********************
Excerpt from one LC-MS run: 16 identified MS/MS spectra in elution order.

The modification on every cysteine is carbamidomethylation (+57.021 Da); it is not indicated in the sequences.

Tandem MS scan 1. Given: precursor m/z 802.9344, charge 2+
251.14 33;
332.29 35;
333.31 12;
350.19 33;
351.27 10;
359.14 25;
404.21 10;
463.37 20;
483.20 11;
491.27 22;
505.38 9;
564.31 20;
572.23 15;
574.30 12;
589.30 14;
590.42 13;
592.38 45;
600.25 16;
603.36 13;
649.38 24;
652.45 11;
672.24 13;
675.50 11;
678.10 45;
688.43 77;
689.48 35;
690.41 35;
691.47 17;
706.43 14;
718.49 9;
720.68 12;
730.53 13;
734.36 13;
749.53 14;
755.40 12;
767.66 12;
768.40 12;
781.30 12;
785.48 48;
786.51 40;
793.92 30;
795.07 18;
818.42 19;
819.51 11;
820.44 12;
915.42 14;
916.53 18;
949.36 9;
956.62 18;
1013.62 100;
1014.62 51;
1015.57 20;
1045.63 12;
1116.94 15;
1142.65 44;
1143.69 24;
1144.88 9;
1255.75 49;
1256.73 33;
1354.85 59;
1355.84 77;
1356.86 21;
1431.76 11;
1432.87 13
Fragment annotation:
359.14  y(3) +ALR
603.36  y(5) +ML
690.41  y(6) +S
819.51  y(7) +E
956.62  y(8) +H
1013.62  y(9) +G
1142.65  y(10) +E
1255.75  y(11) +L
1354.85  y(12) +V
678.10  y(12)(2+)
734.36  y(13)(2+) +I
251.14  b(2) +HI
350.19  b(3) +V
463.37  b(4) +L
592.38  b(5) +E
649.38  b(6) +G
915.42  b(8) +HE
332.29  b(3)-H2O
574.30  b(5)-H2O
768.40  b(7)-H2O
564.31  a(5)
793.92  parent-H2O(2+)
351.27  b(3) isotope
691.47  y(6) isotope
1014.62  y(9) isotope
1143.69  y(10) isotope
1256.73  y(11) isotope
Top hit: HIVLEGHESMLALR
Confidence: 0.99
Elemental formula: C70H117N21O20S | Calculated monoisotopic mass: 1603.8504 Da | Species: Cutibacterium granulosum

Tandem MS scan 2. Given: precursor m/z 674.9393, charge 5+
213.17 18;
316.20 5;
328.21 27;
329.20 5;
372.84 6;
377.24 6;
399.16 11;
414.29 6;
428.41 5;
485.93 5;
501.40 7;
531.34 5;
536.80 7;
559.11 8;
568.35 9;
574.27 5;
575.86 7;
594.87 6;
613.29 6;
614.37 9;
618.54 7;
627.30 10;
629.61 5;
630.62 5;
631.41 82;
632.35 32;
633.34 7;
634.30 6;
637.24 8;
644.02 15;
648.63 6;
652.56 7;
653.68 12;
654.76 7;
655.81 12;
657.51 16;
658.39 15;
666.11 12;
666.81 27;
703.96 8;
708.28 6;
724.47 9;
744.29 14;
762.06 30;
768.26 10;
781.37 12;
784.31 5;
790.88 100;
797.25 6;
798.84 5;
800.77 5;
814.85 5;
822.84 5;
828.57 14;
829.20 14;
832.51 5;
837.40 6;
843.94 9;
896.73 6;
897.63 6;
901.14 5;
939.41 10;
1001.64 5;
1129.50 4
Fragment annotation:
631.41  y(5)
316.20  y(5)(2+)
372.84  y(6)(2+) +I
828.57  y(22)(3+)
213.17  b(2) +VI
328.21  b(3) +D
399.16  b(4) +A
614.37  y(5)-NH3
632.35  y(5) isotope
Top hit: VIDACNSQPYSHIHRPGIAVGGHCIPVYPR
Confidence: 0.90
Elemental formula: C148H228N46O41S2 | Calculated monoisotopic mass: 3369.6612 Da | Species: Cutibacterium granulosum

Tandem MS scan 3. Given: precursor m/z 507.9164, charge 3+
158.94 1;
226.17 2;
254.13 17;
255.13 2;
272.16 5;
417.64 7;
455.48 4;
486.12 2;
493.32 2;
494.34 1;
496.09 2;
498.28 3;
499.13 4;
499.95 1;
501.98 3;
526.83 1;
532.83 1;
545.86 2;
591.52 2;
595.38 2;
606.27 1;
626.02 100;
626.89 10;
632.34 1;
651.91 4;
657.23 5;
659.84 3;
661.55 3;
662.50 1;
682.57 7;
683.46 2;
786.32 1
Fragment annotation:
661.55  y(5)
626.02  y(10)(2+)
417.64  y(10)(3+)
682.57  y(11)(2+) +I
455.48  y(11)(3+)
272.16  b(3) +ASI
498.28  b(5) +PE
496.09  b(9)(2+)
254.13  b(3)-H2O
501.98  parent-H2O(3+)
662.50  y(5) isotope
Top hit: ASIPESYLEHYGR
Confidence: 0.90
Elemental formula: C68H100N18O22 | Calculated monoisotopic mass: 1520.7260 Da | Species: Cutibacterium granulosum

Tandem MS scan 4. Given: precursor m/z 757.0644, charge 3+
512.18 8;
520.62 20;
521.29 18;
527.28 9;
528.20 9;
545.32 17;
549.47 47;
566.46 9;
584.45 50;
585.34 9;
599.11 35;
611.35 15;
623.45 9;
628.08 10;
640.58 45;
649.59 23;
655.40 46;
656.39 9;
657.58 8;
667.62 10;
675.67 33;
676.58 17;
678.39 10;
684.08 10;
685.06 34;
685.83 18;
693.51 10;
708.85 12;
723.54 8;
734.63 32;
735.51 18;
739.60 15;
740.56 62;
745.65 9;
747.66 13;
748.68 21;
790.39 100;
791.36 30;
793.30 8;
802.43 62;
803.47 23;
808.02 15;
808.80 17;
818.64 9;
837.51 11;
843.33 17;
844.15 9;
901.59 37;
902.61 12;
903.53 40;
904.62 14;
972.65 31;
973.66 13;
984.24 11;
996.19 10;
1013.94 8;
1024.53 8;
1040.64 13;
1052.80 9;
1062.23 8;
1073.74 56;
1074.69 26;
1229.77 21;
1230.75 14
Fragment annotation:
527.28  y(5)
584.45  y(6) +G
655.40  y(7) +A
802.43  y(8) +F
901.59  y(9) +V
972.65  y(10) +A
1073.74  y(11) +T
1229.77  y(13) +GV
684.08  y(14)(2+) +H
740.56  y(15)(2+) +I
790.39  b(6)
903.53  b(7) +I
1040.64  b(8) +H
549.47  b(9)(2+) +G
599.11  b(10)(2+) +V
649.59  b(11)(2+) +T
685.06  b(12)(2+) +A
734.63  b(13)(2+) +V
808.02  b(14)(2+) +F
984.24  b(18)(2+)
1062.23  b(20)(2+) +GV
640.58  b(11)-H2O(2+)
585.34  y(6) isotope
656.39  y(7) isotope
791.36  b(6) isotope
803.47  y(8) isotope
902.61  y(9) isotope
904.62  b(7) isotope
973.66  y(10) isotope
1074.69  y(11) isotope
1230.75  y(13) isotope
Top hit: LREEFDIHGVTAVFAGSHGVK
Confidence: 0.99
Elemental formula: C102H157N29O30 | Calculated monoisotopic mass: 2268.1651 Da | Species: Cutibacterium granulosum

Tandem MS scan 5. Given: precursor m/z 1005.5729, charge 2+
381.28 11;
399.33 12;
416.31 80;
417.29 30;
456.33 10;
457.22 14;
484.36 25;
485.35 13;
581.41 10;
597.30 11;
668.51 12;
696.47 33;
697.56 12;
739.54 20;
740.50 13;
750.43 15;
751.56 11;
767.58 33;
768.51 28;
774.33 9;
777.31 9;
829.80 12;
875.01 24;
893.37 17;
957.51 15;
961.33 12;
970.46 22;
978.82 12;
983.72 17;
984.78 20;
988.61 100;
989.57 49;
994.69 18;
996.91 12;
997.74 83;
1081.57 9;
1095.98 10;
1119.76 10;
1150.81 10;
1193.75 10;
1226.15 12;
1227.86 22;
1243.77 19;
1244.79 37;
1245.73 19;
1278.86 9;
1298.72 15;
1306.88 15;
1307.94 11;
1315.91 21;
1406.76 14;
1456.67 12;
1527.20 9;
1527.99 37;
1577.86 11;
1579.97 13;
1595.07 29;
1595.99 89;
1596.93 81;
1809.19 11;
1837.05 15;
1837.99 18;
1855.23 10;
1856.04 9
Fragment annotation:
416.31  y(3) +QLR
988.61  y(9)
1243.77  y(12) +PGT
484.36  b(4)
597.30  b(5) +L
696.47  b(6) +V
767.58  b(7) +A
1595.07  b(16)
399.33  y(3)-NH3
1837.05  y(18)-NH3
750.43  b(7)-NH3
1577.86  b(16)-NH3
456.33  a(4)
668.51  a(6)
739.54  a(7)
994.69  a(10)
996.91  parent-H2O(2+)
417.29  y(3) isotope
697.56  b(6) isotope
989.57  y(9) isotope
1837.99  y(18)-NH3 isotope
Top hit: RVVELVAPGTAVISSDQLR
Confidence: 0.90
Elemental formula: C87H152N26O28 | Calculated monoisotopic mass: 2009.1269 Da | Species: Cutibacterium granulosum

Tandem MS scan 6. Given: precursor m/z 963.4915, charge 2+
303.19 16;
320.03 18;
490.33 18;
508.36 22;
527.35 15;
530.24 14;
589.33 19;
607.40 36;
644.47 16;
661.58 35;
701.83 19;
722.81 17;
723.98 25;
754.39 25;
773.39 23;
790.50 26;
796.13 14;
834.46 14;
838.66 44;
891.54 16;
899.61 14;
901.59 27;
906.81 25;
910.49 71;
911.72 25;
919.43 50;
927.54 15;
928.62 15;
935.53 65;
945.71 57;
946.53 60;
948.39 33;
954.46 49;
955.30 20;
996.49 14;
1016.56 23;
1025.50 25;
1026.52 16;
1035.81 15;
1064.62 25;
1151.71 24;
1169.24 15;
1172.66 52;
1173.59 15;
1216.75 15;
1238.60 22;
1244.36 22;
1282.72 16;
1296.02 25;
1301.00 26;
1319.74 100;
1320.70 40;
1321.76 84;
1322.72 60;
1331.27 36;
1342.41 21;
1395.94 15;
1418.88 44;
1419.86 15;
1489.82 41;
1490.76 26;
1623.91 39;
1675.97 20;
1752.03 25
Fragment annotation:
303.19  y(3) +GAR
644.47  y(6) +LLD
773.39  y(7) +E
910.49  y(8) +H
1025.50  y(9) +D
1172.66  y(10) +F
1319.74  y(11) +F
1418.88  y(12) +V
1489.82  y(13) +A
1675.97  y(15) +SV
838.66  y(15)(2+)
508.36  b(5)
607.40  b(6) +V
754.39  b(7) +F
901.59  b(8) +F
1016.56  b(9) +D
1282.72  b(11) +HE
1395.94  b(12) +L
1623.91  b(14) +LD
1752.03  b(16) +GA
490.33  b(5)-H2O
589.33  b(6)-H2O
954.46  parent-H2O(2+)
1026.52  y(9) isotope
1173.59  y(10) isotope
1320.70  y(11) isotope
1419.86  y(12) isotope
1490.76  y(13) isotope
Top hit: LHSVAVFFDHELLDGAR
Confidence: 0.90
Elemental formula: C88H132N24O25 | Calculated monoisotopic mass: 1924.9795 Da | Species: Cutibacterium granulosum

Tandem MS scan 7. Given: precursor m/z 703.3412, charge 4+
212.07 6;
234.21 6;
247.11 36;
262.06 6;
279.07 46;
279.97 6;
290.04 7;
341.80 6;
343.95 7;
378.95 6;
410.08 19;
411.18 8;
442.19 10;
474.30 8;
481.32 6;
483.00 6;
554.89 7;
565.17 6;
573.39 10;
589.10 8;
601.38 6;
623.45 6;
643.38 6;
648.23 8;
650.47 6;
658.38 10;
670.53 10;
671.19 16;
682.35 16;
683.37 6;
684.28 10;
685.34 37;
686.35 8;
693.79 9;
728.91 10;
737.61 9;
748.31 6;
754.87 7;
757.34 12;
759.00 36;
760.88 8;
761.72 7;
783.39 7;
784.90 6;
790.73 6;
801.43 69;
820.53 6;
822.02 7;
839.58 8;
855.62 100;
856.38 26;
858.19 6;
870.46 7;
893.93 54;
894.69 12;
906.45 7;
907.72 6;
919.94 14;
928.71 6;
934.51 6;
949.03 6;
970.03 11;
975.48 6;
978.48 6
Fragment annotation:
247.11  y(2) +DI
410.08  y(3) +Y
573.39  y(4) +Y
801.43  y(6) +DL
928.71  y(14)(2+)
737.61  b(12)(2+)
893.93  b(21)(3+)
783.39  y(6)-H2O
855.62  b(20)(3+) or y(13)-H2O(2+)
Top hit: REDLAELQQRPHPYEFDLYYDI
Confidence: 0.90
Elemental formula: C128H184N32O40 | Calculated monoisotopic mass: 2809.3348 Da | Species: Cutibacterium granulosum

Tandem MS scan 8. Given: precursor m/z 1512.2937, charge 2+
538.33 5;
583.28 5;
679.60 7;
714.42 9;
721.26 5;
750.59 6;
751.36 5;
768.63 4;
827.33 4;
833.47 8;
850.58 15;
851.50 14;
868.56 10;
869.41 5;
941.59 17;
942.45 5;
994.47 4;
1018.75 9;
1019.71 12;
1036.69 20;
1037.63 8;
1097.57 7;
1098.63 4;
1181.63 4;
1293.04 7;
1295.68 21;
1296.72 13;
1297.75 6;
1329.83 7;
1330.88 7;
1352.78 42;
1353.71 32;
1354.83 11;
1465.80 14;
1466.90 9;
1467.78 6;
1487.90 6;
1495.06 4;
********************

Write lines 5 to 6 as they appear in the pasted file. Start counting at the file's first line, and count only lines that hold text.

332.29 35;
333.31 12;